For instance, unless you neck turn, the brass will always have some non-uniformity in case thickness up along the neck. Even after turning, it doesn't all come out. So consider the people that do not use expanders in their dies and instead only neck size or FL size without expander. Where does the non-uniformity get pushed to?

    Right... inside, where the bullet goes. If using an expander, it will keep the non-uniformity to the outside, where it doesn't matter nearly as much. So, a nice polished expander on the decapping stem, and having that decapping stem be loose to move around and align itself a bit is important.

    Making sure to use smooth dies will help. I polish my dies with flitz. Both the inside of the die and the expander ball/mandrel. This when combined with the use of imperial wax makes the sizing process effortless. Despite that, the uniform application of wax is paramount to ensuring each piece is sized just as the previous was. A dry case followed by 5 greasy cases and you'd absolutely see a difference in the dry case. The same amount of lube in the same areas is a good practice to get into.

    Deliberate and methodical operation of the press is also critical. You can't expect the same results on a case that is ran into the sizer hard to have the same treatment as a case that is run up super slow and gingerly.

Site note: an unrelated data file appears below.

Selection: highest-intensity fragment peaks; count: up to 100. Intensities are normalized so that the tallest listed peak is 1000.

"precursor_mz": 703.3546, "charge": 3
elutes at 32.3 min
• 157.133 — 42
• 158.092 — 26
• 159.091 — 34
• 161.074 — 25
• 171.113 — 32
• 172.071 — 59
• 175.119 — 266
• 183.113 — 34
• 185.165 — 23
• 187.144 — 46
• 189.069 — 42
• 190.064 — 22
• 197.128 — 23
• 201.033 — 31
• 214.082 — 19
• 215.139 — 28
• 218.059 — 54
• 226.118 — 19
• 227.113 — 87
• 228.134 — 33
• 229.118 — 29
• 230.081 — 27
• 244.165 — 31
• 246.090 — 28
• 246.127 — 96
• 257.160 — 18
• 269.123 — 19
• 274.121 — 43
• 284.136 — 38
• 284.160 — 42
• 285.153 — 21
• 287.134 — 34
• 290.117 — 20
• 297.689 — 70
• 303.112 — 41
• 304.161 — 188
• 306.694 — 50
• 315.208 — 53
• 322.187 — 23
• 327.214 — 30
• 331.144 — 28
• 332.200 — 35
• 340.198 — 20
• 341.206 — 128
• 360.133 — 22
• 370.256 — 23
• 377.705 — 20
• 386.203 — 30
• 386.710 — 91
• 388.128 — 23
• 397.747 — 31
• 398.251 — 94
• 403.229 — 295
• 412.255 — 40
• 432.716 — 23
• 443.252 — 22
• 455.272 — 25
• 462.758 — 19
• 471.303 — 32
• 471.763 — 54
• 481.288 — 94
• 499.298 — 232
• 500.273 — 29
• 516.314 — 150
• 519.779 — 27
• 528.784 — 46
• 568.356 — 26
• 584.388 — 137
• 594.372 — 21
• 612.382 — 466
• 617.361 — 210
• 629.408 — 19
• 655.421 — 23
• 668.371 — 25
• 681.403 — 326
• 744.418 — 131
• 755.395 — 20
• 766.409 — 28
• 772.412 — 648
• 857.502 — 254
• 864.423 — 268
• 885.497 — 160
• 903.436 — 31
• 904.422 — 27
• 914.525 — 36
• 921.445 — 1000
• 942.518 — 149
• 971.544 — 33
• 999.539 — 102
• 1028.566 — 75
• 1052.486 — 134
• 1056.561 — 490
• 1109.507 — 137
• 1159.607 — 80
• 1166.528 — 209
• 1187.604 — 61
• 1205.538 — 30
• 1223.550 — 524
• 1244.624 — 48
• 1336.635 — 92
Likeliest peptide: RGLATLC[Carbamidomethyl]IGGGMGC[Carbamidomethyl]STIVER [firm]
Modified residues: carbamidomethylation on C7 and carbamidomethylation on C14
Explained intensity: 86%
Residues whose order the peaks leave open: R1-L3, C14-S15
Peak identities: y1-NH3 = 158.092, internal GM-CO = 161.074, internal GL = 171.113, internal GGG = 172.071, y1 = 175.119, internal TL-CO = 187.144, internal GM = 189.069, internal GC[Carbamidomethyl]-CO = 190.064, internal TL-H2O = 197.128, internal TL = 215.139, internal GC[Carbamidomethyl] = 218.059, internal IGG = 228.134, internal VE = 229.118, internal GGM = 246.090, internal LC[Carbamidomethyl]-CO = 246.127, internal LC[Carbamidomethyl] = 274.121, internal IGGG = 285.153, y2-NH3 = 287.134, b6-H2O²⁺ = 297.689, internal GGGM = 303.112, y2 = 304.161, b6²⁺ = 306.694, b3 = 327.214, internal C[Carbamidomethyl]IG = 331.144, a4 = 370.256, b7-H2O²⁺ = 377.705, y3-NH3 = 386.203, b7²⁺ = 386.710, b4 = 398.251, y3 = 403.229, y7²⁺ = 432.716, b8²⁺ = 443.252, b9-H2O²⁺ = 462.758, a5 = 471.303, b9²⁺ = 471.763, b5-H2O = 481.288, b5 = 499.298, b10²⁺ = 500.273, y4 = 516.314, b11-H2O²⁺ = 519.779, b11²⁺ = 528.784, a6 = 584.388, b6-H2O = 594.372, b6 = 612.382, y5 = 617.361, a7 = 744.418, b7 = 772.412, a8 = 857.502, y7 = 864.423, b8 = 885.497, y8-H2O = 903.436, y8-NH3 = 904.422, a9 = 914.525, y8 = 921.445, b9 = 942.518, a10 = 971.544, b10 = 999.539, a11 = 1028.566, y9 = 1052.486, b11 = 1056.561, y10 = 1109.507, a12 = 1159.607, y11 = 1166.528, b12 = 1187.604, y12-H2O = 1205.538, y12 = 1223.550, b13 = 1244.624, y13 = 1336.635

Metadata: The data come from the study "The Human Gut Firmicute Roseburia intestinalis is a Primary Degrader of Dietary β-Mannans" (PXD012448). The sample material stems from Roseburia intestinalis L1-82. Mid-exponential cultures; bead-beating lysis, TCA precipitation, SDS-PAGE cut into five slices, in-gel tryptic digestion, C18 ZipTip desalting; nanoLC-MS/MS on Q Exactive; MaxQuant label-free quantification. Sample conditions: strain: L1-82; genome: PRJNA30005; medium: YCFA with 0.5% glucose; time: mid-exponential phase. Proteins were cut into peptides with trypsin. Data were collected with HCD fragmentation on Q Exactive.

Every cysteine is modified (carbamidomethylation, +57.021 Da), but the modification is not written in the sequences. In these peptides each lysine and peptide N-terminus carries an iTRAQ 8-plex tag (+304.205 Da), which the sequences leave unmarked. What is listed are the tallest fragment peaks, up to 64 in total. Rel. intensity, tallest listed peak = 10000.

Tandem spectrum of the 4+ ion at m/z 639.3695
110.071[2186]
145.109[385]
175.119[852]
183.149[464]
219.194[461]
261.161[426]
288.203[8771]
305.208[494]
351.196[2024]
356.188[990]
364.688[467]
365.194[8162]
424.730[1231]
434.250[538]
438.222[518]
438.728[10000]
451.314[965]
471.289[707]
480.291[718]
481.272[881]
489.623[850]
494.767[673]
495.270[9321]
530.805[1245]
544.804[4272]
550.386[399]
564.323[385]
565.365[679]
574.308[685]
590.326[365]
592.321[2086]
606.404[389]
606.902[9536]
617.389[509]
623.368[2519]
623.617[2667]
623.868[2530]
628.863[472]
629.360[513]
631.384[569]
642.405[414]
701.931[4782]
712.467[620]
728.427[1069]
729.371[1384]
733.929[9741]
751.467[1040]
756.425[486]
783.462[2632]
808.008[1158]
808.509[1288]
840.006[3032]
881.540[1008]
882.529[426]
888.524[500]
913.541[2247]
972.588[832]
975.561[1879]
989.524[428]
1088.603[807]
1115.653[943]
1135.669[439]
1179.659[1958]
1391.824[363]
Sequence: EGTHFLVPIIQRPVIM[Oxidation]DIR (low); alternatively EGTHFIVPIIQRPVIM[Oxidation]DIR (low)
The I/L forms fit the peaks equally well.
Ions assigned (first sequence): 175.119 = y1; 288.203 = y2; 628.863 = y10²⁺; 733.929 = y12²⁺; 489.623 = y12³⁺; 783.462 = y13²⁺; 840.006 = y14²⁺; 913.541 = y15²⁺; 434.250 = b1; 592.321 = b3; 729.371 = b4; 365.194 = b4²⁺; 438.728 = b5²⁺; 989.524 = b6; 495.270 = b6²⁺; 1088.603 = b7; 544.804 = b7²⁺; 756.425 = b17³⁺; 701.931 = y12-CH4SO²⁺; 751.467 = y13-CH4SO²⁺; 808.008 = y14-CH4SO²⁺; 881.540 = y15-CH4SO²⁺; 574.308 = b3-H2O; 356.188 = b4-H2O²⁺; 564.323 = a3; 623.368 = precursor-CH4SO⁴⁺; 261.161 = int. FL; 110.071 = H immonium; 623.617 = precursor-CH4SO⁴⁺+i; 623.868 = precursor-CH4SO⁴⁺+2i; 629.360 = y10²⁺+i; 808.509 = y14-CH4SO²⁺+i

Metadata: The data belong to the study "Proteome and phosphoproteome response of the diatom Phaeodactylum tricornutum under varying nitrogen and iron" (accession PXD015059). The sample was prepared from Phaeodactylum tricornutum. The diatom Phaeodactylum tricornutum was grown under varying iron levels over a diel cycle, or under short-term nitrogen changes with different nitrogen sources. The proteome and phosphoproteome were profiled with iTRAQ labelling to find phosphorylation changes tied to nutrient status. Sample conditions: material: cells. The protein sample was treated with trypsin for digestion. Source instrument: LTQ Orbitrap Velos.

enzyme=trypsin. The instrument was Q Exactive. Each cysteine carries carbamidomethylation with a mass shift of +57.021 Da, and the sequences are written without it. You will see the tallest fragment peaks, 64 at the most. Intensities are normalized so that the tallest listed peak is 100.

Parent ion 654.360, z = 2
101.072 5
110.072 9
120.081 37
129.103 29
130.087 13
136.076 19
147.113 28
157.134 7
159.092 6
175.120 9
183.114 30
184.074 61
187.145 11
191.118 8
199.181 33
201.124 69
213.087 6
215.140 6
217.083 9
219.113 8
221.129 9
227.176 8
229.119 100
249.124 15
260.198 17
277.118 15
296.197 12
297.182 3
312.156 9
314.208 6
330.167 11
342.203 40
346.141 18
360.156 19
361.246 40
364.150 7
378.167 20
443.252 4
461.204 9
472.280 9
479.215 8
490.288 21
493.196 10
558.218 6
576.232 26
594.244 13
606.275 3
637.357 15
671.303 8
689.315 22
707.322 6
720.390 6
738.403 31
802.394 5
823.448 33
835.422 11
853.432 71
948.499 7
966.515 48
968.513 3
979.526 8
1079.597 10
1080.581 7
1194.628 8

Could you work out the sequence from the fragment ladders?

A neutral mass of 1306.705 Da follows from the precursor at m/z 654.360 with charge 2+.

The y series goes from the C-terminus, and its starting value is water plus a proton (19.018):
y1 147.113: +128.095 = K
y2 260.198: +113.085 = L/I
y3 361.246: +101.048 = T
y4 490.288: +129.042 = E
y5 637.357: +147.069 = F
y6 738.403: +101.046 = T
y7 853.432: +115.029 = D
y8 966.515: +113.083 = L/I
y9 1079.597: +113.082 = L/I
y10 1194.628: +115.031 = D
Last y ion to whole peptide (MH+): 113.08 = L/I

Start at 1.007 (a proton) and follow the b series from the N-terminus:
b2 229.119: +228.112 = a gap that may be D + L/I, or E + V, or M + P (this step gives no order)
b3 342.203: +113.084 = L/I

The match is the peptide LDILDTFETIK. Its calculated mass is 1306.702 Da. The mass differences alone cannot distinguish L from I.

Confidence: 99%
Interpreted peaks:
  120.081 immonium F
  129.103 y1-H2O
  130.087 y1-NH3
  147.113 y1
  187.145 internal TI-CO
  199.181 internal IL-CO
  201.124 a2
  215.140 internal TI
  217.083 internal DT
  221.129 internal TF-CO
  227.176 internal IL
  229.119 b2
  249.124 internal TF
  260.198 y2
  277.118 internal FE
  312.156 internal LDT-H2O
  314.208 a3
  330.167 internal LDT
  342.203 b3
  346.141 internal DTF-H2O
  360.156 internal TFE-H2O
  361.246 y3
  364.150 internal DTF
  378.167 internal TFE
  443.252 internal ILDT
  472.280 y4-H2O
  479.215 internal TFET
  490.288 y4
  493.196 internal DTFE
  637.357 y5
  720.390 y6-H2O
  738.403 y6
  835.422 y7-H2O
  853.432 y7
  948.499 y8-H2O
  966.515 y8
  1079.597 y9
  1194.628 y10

The lubricity uniformity of the inside of the neck is important. This is why I love the rice method so much. The carbon/fouling deposit inside the case mouth is pretty uniform after firing. The rice smooths out what parts are not uniform, but largely leaves the residue in place. This residue absorbs some uniformity problems between components and also allows a more consistent bullet release than bare metal. With stainless tumbling I had to sort my loaded rounds into much larger and more diverse batches due to the significant difference in pressure during seating. So, anything you can do to keep the surface of the case necks in good shape is a plus.

    Neck turning is another thing that can really help with seating pressure consistency. Those material deformities I was referring to earlier can be largely fixed by proper turning. Uniform thickness will result in a much more uniform behavior from case to case.

    Annealing is another step that helps a ton. Brass of the exact same makup and thickness will still behave differently if it is of a different elasticity from the other pieces. So annealing will significantly help keep them behaving the same.